The ransom paid to Peter Angelos was perfectly well justified: the model figures that the relocation of the Nationals cost the O's about a million in attendance and 4.5 million in TV ratings. With that said, the Orioles aren't a small-market team, not by any means. Although Baltimore itself isn't large, the region is full of people, and for the time being the Orioles' higher influence rating gets them a fair amount of fans from metro DC. Once the Nationals become more competitive and complete their new ballpark, the O's could suffer additional losses. Note that the Mike Jones rating predates the Expos' relocation.
Because Michigan is a peninsula, the Tigers own most of the state, but little outside of it, save for a few spares in Toledo and Windsor, Ontario. The Tigers are moving gradually down the charts as Detroit continues to shrink.
Each of the Texas teams follows the same pattern: Dallas and Houston have fairly large metro populations, but there's a lot of relatively empty land surrounding them. On the other hand, once you start dividing up the other large cities in the region (like San Antonio and Oklahoma City), both teams have the potential to do quite well in terms of TV rights.
Deceptively large in terms of MSA, Miami is surrounded by ocean on two sides and a big swamp on another. From a purely geographic point of view, a move to downtown Miami would not necessarily help the Marlins, since there's nothing south of the city, and it makes the commute longer from Fort Lauderdale and West Palm Beach. If relocated to the Orange Bowl, for example, the model estimates that the Marlins' attendance sphere would drop by approximately 300,000 people.
The Indians do a bit better than their MSA suggests. Their region is fairly dense, and they're able to draw from smaller cities like Canton, Akron, and Youngstown, while sharing Columbus with the Reds. When Jacobs Field was a bigger deal, they also got fans from as far away as Buffalo and Southern Michigan.
Still a small market by any definition, since there ain't much around Phoenix but cacti and golf courses. But the region has grown by 25 percent since 2000, and that pattern should continue.
The Reds are potentially a quasi-regional club. Although Cincinnati itself is small, they ought to be able to draw significantly from Kentucky (particularly Louisville) and Indianapolis, and perhaps to some extent from Nashville and even West Virginia. It isn't a wealthy region, but thinking of the Reds as a small-market team is a bit misguided, particularly from a TV perspective.
Jones seems to overrate the Mariners slightly, giving them credit for 80 percent of Portland, which might be the right fraction for the Mariners' TV audience, but is probably too ambitious in terms of attendance. Still, the Mariners are leveraging a relatively strong brand to expand their influence in the Pacific Northwest; we estimate that about one-sixth of their TV audience is in Canada.
San Diego Padres
If they're going to produce even mid-market revenues, the Padres are going to need to steal fans from greater Los Angeles, and particularly Orange County, but the Angels' strong brand is winning over the region. We aren't giving the Padres credit for Tijuana, as I doubt their nominally Hispanic nickname is helping them very much.
St. Louis Cardinals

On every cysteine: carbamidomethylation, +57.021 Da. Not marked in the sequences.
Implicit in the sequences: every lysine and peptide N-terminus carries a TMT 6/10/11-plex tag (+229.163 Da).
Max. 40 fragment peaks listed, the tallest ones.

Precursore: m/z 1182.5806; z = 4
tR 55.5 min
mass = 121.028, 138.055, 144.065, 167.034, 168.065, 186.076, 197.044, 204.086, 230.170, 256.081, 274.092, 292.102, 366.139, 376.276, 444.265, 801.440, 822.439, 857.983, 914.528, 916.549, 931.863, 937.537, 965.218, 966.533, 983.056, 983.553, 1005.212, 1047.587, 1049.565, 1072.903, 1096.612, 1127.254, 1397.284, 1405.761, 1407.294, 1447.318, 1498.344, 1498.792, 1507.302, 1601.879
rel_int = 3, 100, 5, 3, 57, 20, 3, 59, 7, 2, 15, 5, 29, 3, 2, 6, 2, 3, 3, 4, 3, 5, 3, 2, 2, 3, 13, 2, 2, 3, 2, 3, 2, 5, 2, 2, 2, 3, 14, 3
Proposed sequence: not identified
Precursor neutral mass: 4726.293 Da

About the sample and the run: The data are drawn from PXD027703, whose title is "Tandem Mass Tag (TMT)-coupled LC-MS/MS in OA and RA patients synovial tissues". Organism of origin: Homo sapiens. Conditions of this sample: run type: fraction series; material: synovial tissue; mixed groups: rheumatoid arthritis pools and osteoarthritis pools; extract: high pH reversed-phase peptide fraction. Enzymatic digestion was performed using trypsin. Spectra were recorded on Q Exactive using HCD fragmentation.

The Cardinals mirror the Braves in a number of ways. Although St. Louis itself is small, it is relatively far removed from other major league cities, and the Cardinals take advantage by means of their high influence score. We have them as the dominant team in Little Rock, for example, and also holding up well in places like Des Moines and Nashville.
The Twins do just a tiny bit better in terms of TV audience, since there are few clubs around them, but there aren't many people out there in the prairie. The only positive is that the Twin Cities are home to a surprising number of corporate headquarters, so a smaller park with lots of luxury suites might do the trick.
Tampa Bay Devil Rays
Again with that peninsula problem; unless dolphins start coming to baseball games, you'd rather not have your city surrounded by water. The Devil Rays do pick up some TV audience from Orlando, but their low influence rating means that they get little credit for Jacksonville and parts north.
There was once some notion that the Rockies would be a team for the entire Mountain State region, but that is rapidly losing steam as attendance and the Rockies' brand value deflates. There aren't very many people in Wyoming or Utah, and once you get into the more populous areas, you start having to compete with the Diamondbacks and even the Texas clubs. Now that the novelty of baseball in Denver has worn off, the Rockies might have some trouble getting their mojo back.
The Rust Belt region is pretty well populated throughout, but the Pirates run into problems between their low influence score and the fact that much of their natural region lies out-of-state, particularly in eastern Ohio. We have the Indians with about a 3:1 edge in Youngstown, for example, which is roughly equidistant from Cleveland and Pittsburgh. This is a small market, and it's getting smaller.
Milwaukee really isn't that far from Chicago, but that's more a minus than a plus. The Brewers do get the occasional field trip from Chicagoland, but with two teams to compete with, they don't penetrate into Illinois to any large extent. Having Brewer loyalists in Madison and Green Bay helps slightly, but not nearly enough.
Kansas City Royals
Even if the Royals' brand were more influential, you don't become middle market by picking up fans in Omaha and Wichita. We show the Cardinals as having about a 2:1 edge overall in Missouri.
Next week, we'll use our model to evaluate potential expansion and relocation destinations. Hint: Las Vegas is like Bad Idea Jeans.